Let us have a look at the opportunity of those school leavers in Bradfield to get the TERs required to snare one of those fully funded tertiary places, which have increased under this government to the extent that nearly 20 per cent of Australians have a degree. The median weekly income in Bradfield is $1,759, compared to $1,132 for Lindsay and only $899 for Chifley. In regard to internet access from home, in Bradfield there are 62,035 compared to 34,904 in Lindsay and 30,152 in Chifley.

Let us look at the numbers attending non-government schools. There are 12,590 in Bradfield, compared to 8,327 in Lindsay and 8,297 in Chifley. These figures do not tell you everything but they are good indicators of which HSC students probably have a room of their own at home in which to study, the types of assistance they get at home, the types of facilities they have available for study and the ability and willingness of their parents to pay for extra tuition in subjects in which that student is weak.

Let us have a look at the number of people with no qualifications. In Bradfield, there are 36,737. In Lindsay, there are 53,273 and in Chifley, there are 64,214. Of those with trade qualifications, there are only 9,858 in Bradfield, but there are 18,477 in Lindsay and 15,368 in Chifley. The number of tradespeople in Bradfield is 3,776, in Lindsay it is 13,283 and in Chifley it is 14,236. That tells me that more people would be interested in trades in my electorate because their dad was in a trade and their family influence is that way. They do not have the inclination, the desire or the family support to go to university.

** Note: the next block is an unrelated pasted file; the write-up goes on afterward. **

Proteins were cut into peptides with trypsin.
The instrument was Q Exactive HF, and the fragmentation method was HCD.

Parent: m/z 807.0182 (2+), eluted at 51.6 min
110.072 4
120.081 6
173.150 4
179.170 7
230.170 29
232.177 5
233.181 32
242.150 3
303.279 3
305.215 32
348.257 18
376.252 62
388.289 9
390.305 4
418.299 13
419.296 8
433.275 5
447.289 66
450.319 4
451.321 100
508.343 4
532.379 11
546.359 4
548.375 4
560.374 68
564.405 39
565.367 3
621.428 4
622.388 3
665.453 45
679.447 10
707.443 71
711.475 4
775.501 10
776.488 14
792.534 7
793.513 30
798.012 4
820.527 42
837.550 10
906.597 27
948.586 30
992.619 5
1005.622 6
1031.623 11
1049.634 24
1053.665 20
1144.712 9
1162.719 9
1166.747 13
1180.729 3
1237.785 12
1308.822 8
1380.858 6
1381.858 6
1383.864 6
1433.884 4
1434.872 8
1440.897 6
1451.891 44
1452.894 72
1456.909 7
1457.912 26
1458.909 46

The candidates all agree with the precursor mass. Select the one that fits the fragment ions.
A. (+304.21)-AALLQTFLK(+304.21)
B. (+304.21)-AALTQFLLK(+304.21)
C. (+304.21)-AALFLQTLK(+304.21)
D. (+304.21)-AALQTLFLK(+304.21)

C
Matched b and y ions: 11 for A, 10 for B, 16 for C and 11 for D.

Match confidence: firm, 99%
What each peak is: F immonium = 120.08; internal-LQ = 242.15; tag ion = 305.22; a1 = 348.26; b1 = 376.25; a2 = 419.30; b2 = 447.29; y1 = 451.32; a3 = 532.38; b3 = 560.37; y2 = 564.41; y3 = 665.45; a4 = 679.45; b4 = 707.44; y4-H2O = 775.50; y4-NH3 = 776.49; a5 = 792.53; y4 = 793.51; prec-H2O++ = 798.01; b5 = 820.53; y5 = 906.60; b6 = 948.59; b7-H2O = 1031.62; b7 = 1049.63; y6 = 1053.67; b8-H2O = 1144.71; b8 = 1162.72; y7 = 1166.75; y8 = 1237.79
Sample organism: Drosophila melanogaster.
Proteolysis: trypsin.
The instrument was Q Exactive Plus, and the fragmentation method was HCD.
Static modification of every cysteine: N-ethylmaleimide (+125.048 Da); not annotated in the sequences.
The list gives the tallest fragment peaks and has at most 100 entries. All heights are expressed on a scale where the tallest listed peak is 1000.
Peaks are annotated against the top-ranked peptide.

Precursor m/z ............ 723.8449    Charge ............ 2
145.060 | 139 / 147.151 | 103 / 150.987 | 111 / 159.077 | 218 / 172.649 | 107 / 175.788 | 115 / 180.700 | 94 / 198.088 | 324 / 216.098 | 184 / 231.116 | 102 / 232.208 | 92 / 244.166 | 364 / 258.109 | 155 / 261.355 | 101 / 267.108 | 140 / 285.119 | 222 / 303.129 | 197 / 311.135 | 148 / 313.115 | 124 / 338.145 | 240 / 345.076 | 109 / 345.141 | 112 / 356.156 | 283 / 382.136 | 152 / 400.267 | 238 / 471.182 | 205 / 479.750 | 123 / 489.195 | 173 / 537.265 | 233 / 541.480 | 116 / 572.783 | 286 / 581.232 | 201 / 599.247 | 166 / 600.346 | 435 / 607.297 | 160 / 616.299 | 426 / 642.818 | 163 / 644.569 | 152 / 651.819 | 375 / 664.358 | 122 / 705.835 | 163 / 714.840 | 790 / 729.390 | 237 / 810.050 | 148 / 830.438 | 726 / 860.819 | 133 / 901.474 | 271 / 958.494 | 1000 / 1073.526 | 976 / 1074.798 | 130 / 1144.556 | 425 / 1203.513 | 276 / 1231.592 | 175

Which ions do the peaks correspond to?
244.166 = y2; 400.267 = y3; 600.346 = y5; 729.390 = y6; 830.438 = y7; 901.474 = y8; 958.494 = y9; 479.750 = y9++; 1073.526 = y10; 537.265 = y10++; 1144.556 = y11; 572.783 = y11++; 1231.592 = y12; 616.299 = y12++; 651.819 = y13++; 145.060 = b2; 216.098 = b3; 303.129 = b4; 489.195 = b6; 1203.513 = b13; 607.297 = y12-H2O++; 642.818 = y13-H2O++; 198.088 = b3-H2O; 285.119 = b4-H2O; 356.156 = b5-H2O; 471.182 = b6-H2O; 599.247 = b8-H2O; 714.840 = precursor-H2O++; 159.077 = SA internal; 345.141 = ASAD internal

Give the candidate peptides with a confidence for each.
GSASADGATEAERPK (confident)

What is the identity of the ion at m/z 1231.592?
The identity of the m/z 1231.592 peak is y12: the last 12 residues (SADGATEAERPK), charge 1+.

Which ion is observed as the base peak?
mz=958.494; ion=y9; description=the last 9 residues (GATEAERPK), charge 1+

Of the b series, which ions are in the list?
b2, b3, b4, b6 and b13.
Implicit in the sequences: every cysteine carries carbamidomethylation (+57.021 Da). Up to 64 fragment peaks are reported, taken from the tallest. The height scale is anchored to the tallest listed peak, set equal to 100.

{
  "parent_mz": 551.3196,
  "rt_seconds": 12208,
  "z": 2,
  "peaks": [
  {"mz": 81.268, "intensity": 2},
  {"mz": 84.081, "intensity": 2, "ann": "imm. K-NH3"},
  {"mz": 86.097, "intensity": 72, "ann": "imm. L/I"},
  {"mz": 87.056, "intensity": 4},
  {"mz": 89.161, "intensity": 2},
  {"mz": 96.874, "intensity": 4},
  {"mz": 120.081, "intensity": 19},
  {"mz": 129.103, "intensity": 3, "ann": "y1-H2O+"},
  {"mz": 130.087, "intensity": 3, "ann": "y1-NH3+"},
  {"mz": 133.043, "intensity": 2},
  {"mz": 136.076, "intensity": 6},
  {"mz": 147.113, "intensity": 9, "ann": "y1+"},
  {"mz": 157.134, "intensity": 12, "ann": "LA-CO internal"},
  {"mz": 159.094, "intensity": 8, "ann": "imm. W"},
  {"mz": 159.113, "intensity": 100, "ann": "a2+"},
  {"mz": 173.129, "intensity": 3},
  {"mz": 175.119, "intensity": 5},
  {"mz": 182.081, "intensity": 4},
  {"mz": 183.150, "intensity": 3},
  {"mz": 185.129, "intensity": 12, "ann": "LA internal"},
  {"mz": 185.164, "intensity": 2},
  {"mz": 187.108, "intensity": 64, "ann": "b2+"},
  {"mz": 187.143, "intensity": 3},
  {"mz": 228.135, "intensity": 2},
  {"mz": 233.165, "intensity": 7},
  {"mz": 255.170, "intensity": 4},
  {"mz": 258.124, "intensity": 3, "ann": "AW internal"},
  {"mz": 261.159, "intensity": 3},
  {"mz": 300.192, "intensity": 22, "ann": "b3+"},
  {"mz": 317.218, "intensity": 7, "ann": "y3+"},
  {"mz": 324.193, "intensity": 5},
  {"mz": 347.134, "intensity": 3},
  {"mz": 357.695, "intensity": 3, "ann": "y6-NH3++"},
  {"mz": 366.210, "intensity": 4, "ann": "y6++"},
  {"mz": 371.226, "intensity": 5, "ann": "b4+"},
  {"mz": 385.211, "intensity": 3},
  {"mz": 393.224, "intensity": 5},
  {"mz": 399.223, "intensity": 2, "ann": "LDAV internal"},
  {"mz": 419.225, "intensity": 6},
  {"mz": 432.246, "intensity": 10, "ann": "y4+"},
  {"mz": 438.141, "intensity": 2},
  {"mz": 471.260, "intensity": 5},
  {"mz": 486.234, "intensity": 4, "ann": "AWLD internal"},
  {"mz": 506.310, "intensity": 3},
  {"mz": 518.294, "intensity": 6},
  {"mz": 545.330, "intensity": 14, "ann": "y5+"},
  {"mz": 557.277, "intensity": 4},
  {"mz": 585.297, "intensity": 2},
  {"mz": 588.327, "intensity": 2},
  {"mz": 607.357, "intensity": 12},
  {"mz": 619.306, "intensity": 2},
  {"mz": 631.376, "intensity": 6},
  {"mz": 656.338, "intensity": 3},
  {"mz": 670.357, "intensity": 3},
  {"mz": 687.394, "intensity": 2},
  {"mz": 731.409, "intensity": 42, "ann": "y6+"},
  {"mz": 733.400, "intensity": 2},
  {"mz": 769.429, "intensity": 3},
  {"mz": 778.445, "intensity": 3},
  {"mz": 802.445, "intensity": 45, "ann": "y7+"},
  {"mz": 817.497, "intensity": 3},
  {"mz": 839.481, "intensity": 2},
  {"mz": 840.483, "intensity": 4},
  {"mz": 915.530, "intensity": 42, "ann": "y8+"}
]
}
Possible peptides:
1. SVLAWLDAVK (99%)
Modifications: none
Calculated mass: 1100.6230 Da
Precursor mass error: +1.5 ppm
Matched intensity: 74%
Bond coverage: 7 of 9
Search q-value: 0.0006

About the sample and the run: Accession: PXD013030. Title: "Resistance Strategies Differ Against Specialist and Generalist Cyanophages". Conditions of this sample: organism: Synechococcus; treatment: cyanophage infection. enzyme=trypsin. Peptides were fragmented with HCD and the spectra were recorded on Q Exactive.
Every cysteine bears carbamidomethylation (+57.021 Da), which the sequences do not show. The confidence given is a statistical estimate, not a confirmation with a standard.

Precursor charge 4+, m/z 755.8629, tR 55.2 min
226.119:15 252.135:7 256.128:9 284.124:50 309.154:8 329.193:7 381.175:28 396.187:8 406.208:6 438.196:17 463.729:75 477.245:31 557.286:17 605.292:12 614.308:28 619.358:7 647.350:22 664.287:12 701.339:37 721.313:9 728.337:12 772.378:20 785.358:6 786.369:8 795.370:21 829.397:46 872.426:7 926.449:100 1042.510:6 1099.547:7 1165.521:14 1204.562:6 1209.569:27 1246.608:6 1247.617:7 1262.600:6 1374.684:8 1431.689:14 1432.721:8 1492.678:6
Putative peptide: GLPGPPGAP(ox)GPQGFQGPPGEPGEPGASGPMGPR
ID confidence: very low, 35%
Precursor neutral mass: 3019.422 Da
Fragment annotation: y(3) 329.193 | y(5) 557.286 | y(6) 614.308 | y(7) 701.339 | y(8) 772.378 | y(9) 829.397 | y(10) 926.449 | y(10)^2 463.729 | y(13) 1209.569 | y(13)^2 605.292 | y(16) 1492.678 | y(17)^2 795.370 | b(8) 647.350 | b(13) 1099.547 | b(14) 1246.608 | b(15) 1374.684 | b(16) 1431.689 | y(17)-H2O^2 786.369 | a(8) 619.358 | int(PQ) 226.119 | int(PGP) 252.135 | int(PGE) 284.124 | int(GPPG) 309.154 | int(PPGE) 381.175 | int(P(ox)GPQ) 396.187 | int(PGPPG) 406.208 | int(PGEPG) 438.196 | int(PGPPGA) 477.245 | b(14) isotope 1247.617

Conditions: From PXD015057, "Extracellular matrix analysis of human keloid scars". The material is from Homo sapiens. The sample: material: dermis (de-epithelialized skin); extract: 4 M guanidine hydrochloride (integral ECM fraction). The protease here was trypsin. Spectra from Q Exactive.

Labor's amendments to this bill basically tell the taxpayers of Lindsay to go on subsidising the university education of the good citizens of Bradfield and that the Labor Party is not in the least bit interested in extending to the school leavers of Western Sydney, where 40 per cent of New South Wales children are growing up, the same opportunity that foreigners have in our universities.


Ms Burke —Foreigners don't pay taxes.